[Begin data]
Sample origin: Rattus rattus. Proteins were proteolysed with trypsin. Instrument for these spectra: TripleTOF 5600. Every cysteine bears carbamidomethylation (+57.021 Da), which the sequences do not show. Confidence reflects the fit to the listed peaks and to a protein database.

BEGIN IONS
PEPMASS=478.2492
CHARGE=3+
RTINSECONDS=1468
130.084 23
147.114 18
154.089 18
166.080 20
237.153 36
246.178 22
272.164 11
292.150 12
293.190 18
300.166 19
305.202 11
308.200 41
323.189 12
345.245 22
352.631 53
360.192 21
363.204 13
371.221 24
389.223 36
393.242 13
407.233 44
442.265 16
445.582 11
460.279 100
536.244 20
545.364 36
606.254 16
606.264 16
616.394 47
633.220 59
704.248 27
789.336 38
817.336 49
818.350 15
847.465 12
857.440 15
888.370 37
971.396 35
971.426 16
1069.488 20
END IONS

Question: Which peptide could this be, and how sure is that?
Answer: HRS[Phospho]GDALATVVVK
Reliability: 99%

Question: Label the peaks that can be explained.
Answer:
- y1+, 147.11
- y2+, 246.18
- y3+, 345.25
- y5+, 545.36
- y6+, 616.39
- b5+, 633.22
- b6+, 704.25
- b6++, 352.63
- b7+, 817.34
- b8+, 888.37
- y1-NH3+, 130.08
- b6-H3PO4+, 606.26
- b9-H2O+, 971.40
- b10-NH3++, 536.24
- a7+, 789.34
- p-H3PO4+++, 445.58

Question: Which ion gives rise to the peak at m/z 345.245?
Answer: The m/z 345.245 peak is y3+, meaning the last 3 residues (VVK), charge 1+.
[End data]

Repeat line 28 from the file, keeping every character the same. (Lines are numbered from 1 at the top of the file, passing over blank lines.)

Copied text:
445.582 11